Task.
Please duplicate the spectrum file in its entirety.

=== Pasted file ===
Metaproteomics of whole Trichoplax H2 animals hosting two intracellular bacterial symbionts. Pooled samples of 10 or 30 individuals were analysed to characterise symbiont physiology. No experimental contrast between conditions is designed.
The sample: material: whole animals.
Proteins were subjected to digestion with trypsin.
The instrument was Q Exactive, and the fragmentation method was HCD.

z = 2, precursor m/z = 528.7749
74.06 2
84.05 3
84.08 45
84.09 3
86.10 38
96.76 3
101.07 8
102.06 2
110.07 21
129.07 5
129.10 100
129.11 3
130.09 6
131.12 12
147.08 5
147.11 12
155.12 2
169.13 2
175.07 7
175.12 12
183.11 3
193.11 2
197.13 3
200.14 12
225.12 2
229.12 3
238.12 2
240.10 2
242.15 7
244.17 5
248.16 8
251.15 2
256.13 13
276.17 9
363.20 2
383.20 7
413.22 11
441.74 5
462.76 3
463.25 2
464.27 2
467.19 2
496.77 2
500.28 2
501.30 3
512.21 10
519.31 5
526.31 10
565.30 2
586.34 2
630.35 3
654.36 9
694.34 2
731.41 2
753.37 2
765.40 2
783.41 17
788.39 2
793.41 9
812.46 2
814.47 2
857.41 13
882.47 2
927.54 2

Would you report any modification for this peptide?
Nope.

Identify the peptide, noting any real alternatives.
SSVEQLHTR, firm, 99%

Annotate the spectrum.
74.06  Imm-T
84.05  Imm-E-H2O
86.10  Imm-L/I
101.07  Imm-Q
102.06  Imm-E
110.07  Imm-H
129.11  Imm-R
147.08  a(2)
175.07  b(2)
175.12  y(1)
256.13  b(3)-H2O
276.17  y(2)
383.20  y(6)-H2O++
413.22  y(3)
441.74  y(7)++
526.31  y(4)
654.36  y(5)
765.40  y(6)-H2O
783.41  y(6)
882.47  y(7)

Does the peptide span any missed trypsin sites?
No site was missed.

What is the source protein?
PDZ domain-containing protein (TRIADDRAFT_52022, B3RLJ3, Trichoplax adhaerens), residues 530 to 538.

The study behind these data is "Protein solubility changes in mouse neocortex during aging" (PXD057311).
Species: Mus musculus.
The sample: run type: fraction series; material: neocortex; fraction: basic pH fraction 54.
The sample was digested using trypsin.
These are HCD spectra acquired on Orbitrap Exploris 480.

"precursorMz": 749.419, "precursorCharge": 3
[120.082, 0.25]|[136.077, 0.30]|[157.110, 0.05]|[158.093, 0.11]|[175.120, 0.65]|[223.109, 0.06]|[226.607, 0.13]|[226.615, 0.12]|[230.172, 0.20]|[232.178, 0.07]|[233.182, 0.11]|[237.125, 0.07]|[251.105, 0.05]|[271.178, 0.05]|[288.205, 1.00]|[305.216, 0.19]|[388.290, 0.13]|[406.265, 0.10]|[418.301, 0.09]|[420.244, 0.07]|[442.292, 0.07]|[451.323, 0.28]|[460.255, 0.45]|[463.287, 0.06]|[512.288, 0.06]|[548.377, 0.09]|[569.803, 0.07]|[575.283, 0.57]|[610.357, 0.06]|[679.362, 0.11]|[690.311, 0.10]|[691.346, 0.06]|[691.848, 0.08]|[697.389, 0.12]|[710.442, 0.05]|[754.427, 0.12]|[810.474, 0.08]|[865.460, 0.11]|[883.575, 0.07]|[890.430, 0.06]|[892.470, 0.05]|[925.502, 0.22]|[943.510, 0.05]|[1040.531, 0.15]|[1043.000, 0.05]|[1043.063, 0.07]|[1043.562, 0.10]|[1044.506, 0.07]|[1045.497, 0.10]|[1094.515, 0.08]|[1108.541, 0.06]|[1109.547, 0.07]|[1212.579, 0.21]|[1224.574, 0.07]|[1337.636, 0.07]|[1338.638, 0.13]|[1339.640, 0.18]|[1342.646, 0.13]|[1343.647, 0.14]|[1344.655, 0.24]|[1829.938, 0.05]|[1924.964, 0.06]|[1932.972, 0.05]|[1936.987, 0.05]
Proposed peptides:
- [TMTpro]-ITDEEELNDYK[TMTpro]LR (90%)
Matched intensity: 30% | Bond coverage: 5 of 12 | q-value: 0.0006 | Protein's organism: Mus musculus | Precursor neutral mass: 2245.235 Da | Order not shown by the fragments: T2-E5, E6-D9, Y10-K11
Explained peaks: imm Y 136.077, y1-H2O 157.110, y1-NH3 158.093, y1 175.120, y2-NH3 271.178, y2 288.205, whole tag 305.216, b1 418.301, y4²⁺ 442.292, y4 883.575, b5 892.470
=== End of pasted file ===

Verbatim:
Metaproteomics of whole Trichoplax H2 animals hosting two intracellular bacterial symbionts. Pooled samples of 10 or 30 individuals were analysed to characterise symbiont physiology. No experimental contrast between conditions is designed.
The sample: material: whole animals.
Proteins were subjected to digestion with trypsin.
The instrument was Q Exactive, and the fragmentation method was HCD.

z = 2, precursor m/z = 528.7749
74.06 2
84.05 3
84.08 45
84.09 3
86.10 38
96.76 3
101.07 8
102.06 2
110.07 21
129.07 5
129.10 100
129.11 3
130.09 6
131.12 12
147.08 5
147.11 12
155.12 2
169.13 2
175.07 7
175.12 12
183.11 3
193.11 2
197.13 3
200.14 12
225.12 2
229.12 3
238.12 2
240.10 2
242.15 7
244.17 5
248.16 8
251.15 2
256.13 13
276.17 9
363.20 2
383.20 7
413.22 11
441.74 5
462.76 3
463.25 2
464.27 2
467.19 2
496.77 2
500.28 2
501.30 3
512.21 10
519.31 5
526.31 10
565.30 2
586.34 2
630.35 3
654.36 9
694.34 2
731.41 2
753.37 2
765.40 2
783.41 17
788.39 2
793.41 9
812.46 2
814.47 2
857.41 13
882.47 2
927.54 2

Would you report any modification for this peptide?
Nope.

Identify the peptide, noting any real alternatives.
SSVEQLHTR, firm, 99%

Annotate the spectrum.
74.06  Imm-T
84.05  Imm-E-H2O
86.10  Imm-L/I
101.07  Imm-Q
102.06  Imm-E
110.07  Imm-H
129.11  Imm-R
147.08  a(2)
175.07  b(2)
175.12  y(1)
256.13  b(3)-H2O
276.17  y(2)
383.20  y(6)-H2O++
413.22  y(3)
441.74  y(7)++
526.31  y(4)
654.36  y(5)
765.40  y(6)-H2O
783.41  y(6)
882.47  y(7)

Does the peptide span any missed trypsin sites?
No site was missed.

What is the source protein?
PDZ domain-containing protein (TRIADDRAFT_52022, B3RLJ3, Trichoplax adhaerens), residues 530 to 538.

The study behind these data is "Protein solubility changes in mouse neocortex during aging" (PXD057311).
Species: Mus musculus.
The sample: run type: fraction series; material: neocortex; fraction: basic pH fraction 54.
The sample was digested using trypsin.
These are HCD spectra acquired on Orbitrap Exploris 480.

"precursorMz": 749.419, "precursorCharge": 3
[120.082, 0.25]|[136.077, 0.30]|[157.110, 0.05]|[158.093, 0.11]|[175.120, 0.65]|[223.109, 0.06]|[226.607, 0.13]|[226.615, 0.12]|[230.172, 0.20]|[232.178, 0.07]|[233.182, 0.11]|[237.125, 0.07]|[251.105, 0.05]|[271.178, 0.05]|[288.205, 1.00]|[305.216, 0.19]|[388.290, 0.13]|[406.265, 0.10]|[418.301, 0.09]|[420.244, 0.07]|[442.292, 0.07]|[451.323, 0.28]|[460.255, 0.45]|[463.287, 0.06]|[512.288, 0.06]|[548.377, 0.09]|[569.803, 0.07]|[575.283, 0.57]|[610.357, 0.06]|[679.362, 0.11]|[690.311, 0.10]|[691.346, 0.06]|[691.848, 0.08]|[697.389, 0.12]|[710.442, 0.05]|[754.427, 0.12]|[810.474, 0.08]|[865.460, 0.11]|[883.575, 0.07]|[890.430, 0.06]|[892.470, 0.05]|[925.502, 0.22]|[943.510, 0.05]|[1040.531, 0.15]|[1043.000, 0.05]|[1043.063, 0.07]|[1043.562, 0.10]|[1044.506, 0.07]|[1045.497, 0.10]|[1094.515, 0.08]|[1108.541, 0.06]|[1109.547, 0.07]|[1212.579, 0.21]|[1224.574, 0.07]|[1337.636, 0.07]|[1338.638, 0.13]|[1339.640, 0.18]|[1342.646, 0.13]|[1343.647, 0.14]|[1344.655, 0.24]|[1829.938, 0.05]|[1924.964, 0.06]|[1932.972, 0.05]|[1936.987, 0.05]
Proposed peptides:
- [TMTpro]-ITDEEELNDYK[TMTpro]LR (90%)
Matched intensity: 30% | Bond coverage: 5 of 12 | q-value: 0.0006 | Protein's organism: Mus musculus | Precursor neutral mass: 2245.235 Da | Order not shown by the fragments: T2-E5, E6-D9, Y10-K11
Explained peaks: imm Y 136.077, y1-H2O 157.110, y1-NH3 158.093, y1 175.120, y2-NH3 271.178, y2 288.205, whole tag 305.216, b1 418.301, y4²⁺ 442.292, y4 883.575, b5 892.470